Day Three

I want to give up on this stupid experiment. Instead I vow to try using it as an actual utility and search for things like “how to get a tea stain out” or “how to cook zucchini noodles.” The noodles are awful, but that’s because they’re zucchini noodles, not because of TikTok. 

Day Four

I write again to a TikTok public relations person hoping they’ll answer some questions I have about search. They are slow to respond. I must admit that by now I’m using Google again. I am poly-searcherous.

Day Five

It’s Saturday, and I decide to use TikTok search to find a local restaurant for a friend’s birthday dinner. This is a true test: to see if TikTok could possibly replace Google Maps or even Yelp. Another time, I had searched for “best coffee near me” and TikTok showed me a video of a coffee shop in Koreatown, Los Angeles, which is not near me.

My friend is vegan, so I search for “vegan San Francisco restaurants.” I’m surprised by the robustness of the results, but in this instance it’s more annoying to watch a videoclip about a restaurant than it is to skim some reviews. Some are ads. I also don’t entirely trust some of the reviewers-slash-wannabe-influencers. 

We decide on pizza, but fancy pizza, at a restaurant with a name that sounds like a venture capital firm. During dinner, I use TikTok to search for “caciocavallo” and learn that it’s a type of cheese, though I don’t bother to watch a video to learn more about its properties. My friend orders a pesce-vegan pie, while I order one with caciocavallo and mushroom, and it’s delicious. I realize my TikTok search journey is morphing into a Grub Street diary, and I’m fine with this. 

Day Six

Today I try to stay off TikTok. I run a short road race in the morning. I read a book in the evening. I am free. 

In between the road race and the dead-tree book, I grab breakfast with friends, one of whom has written a story about Google search. Google has been adding more visual features—and an infinite scroll effect—to search, an obvious ploy to pull in more users from Generation TikTok. One might argue that Google should first tweak its search results so that the top several entries aren’t ads, but I digress.

Day Seven

TikTok’s search prowess hits its limits for me today. I search for a breaking news event and am shown breaking news reports repurposed as TikTok videos with some text over them, but I’m left wanting more. I don’t trust the veracity of some of them. I search for a vocabulary word: haecceity. I am not actually expecting to find the definition. Someone on TikTok has an account with that name, but I’m no closer to understanding what it means.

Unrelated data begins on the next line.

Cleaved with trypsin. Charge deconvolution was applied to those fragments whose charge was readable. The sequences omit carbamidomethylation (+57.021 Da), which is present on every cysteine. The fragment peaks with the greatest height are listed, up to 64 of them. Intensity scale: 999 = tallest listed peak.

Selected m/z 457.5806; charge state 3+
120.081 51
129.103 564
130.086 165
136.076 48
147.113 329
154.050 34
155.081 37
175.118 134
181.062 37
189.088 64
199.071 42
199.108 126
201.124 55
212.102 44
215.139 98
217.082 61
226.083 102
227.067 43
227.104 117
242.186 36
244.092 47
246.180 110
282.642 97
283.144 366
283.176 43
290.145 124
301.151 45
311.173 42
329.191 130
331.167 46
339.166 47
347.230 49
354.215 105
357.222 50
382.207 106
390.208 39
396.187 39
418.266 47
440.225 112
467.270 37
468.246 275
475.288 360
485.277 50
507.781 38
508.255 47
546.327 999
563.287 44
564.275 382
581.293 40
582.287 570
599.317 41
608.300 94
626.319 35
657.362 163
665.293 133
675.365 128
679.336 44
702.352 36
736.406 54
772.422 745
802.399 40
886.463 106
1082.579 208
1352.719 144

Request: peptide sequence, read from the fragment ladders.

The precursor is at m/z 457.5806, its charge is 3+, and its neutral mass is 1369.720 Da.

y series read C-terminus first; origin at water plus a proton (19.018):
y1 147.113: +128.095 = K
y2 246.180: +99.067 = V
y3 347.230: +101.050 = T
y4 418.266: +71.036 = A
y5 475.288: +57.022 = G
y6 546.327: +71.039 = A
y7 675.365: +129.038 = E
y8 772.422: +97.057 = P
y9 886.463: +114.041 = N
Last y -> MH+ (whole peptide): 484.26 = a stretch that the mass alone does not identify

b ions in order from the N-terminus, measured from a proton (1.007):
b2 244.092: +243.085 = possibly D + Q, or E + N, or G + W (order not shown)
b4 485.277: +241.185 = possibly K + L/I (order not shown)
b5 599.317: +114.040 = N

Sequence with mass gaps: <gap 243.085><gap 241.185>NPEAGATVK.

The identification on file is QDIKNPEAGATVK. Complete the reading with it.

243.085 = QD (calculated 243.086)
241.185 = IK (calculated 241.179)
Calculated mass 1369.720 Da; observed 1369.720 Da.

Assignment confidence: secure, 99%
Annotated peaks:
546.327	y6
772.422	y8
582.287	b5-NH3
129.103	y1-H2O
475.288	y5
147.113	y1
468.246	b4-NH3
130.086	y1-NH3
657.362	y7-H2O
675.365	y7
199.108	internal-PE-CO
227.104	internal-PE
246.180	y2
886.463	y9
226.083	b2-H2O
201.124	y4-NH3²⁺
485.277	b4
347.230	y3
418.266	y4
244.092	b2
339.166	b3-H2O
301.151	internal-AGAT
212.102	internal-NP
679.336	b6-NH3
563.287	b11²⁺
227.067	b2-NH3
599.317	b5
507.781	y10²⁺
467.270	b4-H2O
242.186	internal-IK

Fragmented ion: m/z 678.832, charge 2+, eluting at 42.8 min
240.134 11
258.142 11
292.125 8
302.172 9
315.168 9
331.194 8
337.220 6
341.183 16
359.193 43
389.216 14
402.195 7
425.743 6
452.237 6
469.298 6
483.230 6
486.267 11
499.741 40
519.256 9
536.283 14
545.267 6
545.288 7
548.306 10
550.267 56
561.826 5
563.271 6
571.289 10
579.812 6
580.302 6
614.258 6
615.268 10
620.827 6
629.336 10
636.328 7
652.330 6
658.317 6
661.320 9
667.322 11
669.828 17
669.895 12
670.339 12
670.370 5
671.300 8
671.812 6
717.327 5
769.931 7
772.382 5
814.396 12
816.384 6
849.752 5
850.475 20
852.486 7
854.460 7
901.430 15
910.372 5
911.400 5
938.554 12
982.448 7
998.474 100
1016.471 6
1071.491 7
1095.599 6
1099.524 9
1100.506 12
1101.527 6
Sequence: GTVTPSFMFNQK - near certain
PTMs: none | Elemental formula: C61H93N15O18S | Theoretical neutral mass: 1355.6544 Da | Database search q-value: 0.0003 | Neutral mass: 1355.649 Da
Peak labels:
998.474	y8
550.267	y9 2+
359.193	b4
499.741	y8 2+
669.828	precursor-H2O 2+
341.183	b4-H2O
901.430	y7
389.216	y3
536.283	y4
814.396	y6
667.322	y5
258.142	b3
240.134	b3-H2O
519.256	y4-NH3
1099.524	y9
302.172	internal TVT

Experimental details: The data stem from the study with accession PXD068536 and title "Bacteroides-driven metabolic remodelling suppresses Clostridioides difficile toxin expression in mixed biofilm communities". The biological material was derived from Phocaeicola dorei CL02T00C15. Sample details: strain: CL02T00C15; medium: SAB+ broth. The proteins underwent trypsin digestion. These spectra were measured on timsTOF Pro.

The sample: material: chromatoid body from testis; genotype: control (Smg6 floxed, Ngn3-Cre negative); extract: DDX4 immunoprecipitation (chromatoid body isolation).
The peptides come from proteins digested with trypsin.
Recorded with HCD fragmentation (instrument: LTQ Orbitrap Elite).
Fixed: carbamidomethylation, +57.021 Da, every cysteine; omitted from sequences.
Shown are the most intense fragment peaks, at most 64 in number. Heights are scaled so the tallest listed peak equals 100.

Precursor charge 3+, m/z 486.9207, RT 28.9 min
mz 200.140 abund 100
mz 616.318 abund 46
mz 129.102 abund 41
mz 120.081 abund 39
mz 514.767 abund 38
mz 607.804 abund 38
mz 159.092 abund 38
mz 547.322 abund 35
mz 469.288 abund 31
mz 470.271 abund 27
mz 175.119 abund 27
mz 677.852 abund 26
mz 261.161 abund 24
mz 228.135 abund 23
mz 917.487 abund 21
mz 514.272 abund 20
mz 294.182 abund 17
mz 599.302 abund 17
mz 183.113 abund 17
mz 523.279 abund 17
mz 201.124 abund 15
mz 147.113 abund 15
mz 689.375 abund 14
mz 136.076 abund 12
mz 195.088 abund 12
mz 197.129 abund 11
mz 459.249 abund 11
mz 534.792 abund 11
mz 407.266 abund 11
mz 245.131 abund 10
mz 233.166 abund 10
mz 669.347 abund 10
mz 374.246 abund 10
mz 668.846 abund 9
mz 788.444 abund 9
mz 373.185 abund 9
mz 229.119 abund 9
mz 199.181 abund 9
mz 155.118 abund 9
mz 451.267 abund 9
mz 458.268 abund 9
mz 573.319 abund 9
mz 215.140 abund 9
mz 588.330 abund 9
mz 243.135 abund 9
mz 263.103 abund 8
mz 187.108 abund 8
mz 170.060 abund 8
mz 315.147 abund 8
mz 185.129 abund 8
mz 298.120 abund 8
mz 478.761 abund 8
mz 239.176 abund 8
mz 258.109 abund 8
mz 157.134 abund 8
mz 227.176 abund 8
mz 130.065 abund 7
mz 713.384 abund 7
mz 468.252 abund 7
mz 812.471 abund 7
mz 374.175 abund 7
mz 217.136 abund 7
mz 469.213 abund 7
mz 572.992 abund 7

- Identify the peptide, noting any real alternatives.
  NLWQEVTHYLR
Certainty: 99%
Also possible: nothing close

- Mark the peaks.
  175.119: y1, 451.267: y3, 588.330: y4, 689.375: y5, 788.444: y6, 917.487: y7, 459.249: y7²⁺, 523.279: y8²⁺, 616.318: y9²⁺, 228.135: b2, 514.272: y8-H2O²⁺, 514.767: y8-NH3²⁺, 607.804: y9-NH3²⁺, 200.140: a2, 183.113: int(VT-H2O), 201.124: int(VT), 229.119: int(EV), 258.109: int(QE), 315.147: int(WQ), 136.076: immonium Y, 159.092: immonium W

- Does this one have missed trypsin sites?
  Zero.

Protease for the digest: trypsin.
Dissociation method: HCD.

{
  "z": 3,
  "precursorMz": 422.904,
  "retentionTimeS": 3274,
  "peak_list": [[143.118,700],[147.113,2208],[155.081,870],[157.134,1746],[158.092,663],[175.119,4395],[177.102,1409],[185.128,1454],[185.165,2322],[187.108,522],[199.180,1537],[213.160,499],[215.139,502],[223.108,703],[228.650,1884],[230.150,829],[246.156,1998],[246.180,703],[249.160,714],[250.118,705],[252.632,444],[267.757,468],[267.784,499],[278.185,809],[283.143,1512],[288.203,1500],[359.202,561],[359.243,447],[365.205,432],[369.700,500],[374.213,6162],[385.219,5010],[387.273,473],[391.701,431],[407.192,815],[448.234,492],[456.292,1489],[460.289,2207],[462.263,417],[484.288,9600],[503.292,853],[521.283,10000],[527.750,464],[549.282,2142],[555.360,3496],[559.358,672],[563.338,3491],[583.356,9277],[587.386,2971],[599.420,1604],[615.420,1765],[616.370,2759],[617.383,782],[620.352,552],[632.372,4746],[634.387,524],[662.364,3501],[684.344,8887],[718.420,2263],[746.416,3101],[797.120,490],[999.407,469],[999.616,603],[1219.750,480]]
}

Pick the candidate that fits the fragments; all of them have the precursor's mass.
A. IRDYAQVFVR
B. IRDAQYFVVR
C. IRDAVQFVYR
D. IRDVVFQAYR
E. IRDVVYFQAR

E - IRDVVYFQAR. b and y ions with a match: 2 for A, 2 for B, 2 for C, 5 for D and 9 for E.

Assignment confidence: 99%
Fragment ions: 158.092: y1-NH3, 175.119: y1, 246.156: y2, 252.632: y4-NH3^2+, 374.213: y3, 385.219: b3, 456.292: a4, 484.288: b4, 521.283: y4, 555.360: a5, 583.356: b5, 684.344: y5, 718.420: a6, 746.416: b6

I turn to Google. Haecceity is “thisness,” or according to FreeDictionary.com, the essence that makes something the kind of thing it is and makes it different from any other. 

Most PopularGearThe 15 Best Electric Bikes for Every Kind of Ride

Adrienne So

GearThe Best Lubes for Every Occasion

Jaina Grey

GearThe iPhone Is Finally Getting USB-C. Here’s What That Means

Julian Chokkattu

Gear11 Great Deals on Sex Toys, Breast Pumps, and Smart Lights

Jaina Grey

Search tools each have their own particular haecceity. There is the underlying function of search, but any individual app might be coated in ads, or experiences, or cheeky videos, or social connections, or linguistics, or personalization, or the relatively new promises of automation. These individualities, though, are becoming interlinked, not only because they’re “borrowing” design features from each other but because under the hood they’re all being powered by an increasingly ferocious AI machine. If the first two decades of search were supposed to serve you, this next era of search is supposed to understand you. It’s writing for you.

I ask TikTok for more information about its search operations, such as how personalized its search results are supposed to be and where exactly user search data is being stored, and for how long. I don’t hear back. 

By day seven, I’m obviously ready to give up TikTok as my primary search tool. But I’ve also discovered some surprising utility in the app, enough that I’ll probably turn to it again. As I write this, I open TikTok to the all-knowing FYP, the For You page. It’s showing me a video of a cat that wakes its owner too early in the morning, exactly the way mine does.

Related Articles

Latest Articles